- Placing anything in your vagina.
- Having sexual intercourse of any kind.
- Working a job that requires a lot of walking or standing.
Check with your provider to make sure you know what activities are permitted while you’re on bed rest.
Do I need to lay down if I am on pregnancy bed rest?
Many pregnant people are advised to lie on their side during bed rest with their legs bent. This maximizes blood flow to your uterus. Some healthcare providers also recommend:
- Placing a pillow between your knees.
- Putting a pillow behind your back, under your belly or under your hip.
- Switching sides every hour to relieve pressure on your joints and muscles.
Are there any exercises I can do while lying down?
Your healthcare provider can recommend safe ways to exercise while on bed rest. For example, rolling your ankles, wrists and neck in circles or squeezing a stress ball can help encourage blood circulation.
Can I drive myself to office visits?
Depending on the type of bed rest prescribed, your healthcare provider may tell you to have someone else drive you to prenatal appointments. While you may be permitted to walk from your car to the entrance of your provider’s office, you should avoid long walks and standing for long periods of time.
Will I be able to take care of my other children while on bed rest?
If your healthcare provider has advised strict bed rest, you’ll have to make arrangements for child care during the day and at night. While challenging for you and your family, try to provide some stability in your other children’s routine. For example, participate in activities with your children you can do while sitting down, such as watching a movie, helping them with homework or reading a book.
How can I prevent becoming constipated during my bed rest?
Constipation is a common side effect of bed rest during pregnancy. Eating a well-balanced diet with extra fiber and drinking enough water may help prevent constipation. If constipation becomes a problem, your healthcare provider may advise you to take a bulk laxative, such as Metamucil®, or a stool softener, such as Colace®.
What can I do while on bed rest?
Bed rest can be challenging, so it’s important to be organized and establish a daily routine. Take a shower and get dressed every day. Make sure that you have certain items close by. These items could include:
- A laptop computer or tablet.
- Your phone.
- A TV remote.
- Books and magazines.
- A pen and paper.
- Hand sanitizer or lotion.
- Lip balm.
- A nail file, makeup or other cosmetics.
- Healthy snacks and water.
Being on bed rest can get boring. The following activities may give you something to do to fight off boredom.
- Read or join a virtual book club.
- Call, email or text friends.
- Listen to a podcast or audiobook.
- Do crossword puzzles or color in a coloring book.
- Scrapbook, knit or find a new hobby.
- Watch movies or start a new TV series.
- Write letters or journal.
- Find something to organize while sitting, such as a photo album or your computer files.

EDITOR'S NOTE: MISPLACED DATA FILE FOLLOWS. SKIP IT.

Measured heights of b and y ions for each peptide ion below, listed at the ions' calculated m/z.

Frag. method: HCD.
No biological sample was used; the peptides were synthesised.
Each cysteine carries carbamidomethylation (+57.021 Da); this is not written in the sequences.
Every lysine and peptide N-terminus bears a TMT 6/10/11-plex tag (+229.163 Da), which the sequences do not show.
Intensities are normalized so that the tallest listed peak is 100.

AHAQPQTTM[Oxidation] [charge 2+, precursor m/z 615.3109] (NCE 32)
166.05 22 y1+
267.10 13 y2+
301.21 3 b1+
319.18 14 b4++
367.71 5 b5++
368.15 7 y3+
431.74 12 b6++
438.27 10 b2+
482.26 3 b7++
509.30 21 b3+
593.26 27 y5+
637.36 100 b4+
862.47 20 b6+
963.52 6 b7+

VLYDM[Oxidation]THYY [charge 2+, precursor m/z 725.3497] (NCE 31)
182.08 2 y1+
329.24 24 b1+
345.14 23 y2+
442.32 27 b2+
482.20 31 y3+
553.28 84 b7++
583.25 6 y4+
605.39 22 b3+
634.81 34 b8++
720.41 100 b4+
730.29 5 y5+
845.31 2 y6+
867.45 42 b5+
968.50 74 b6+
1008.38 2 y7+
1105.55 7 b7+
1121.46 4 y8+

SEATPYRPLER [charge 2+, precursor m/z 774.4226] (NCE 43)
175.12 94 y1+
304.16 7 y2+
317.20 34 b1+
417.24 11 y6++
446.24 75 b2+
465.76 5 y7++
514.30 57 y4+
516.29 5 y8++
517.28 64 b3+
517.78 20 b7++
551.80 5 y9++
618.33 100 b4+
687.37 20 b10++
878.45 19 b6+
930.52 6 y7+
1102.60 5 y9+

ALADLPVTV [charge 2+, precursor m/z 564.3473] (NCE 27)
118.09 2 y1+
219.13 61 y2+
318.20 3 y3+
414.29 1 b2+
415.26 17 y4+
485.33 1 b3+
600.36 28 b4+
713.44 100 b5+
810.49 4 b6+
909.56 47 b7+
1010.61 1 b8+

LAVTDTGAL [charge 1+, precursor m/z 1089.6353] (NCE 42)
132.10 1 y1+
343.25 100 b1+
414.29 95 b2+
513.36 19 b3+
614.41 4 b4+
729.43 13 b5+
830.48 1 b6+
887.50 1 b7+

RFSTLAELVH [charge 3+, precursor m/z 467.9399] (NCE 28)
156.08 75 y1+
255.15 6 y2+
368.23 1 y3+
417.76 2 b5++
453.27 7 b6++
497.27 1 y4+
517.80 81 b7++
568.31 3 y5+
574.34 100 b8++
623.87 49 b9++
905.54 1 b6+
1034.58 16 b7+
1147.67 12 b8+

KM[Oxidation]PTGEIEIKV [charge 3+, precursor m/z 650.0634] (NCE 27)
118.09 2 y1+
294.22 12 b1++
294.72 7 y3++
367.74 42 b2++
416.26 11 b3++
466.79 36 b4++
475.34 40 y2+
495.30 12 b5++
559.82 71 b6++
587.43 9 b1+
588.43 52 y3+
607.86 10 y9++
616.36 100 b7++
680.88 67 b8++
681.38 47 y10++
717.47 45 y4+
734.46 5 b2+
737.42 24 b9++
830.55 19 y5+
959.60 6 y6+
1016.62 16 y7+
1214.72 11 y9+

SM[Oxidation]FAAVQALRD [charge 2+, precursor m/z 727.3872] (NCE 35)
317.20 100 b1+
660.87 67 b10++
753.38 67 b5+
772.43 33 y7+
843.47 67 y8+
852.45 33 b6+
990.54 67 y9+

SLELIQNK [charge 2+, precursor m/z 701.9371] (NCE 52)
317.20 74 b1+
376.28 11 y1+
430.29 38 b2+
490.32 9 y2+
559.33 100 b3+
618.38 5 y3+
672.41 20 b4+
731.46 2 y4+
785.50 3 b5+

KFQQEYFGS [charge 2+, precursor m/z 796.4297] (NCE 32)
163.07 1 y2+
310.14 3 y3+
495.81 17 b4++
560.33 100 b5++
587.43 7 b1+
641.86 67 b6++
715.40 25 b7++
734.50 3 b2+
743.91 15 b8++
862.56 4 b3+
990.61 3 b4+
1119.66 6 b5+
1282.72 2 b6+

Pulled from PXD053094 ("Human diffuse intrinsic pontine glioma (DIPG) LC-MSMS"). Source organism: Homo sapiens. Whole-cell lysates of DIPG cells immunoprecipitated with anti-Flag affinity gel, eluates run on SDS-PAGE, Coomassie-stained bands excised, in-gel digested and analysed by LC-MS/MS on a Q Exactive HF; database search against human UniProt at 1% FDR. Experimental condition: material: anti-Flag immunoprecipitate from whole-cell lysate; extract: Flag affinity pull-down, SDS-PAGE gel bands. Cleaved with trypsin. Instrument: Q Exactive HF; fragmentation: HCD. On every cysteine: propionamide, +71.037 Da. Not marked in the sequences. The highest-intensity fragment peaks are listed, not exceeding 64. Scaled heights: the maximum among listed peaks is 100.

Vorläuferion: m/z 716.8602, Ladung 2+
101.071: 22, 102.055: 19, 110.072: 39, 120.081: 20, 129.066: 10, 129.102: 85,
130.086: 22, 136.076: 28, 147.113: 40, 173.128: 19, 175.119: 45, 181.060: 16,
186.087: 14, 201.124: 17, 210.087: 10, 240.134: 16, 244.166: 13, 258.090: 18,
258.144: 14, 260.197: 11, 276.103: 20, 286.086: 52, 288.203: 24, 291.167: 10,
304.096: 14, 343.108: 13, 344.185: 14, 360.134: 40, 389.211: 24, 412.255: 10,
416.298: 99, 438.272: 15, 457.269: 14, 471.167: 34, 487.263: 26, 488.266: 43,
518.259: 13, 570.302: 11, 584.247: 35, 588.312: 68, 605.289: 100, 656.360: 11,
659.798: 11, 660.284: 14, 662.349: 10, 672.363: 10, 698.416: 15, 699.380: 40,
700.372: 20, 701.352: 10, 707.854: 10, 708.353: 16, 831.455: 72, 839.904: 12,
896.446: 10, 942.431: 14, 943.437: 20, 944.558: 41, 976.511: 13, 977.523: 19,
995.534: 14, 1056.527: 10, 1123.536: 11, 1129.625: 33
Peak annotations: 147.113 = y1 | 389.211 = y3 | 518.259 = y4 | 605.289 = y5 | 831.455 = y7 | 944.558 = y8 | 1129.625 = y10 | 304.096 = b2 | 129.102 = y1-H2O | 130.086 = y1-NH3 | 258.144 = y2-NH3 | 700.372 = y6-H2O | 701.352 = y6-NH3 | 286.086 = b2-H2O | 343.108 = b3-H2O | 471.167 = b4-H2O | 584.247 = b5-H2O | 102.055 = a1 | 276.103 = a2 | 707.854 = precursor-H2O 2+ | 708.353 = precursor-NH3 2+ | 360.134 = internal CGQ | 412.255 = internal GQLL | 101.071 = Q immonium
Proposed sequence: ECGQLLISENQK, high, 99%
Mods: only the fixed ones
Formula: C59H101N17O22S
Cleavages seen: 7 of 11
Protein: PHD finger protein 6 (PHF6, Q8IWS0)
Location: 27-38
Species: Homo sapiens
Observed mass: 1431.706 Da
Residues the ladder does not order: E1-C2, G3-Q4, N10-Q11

Are there any disadvantages to bed rest during pregnancy?
Yes, there are risks to bed rest during pregnancy. Some research suggests the risks outweigh the potential benefits. Some disadvantages include:
- Blood clots.
- Depression or anxiety.
- Stress on the family, including loss of income, child care issues and more.
- Weakened muscles and bones from lack of activity.
- Reduced cardiovascular activity, which may impact blood flow and oxygen levels.
- Aches and pains in your back or hips from sitting or lying down.
- Increased pregnancy symptoms like heartburn and insomnia.
Remember, only you and your healthcare provider can decide what is best for you. If you feel uncomfortable with your provider’s recommendation, you can seek a second opinion or consult with a maternal-fetal medicine specialist.
Can bed rest affect my postpartum recovery?
This depends on how long you’ve been on bed rest. If you’ve been inactive for a long time, you may experience muscle weakness and lack of energy after delivery. A physical therapist or a massage therapist may be able to help you minimize these effects. Having help during the postpartum time is important. In those first few weeks, try to rest or sleep when your baby sleeps, eat healthy food and snacks and delegate chores so that you can recover.
When should I contact my healthcare provider?
Call your healthcare provider if you’re on bed rest and:
- You have signs of a blood clot like pain in your legs or in your chest.
- You’re leaking amniotic fluid or have signs of labor like a bloody show or losing your mucus plug.
- You don’t feel the fetus move.
- You feel dizzy, faint, develop a fever or are short of breath.
- Pelvic or abdominal pain.
A note from Cleveland Clinic
Being put on bed rest during pregnancy can make you feel scared, frustrated or even relieved. The medical community isn’t entirely certain that bed rest is effective at preventing pregnancy complications or early labor. However, some providers prescribe bed rest to give you and the fetus the best possible outcome. Check with your healthcare provider about what activities you’re allowed and not allowed to do while on bed rest. They will have specific instructions based on your condition and situation. While it may be boring and upsetting to stay still, try to stay positive and think happy thoughts about meeting your baby soon.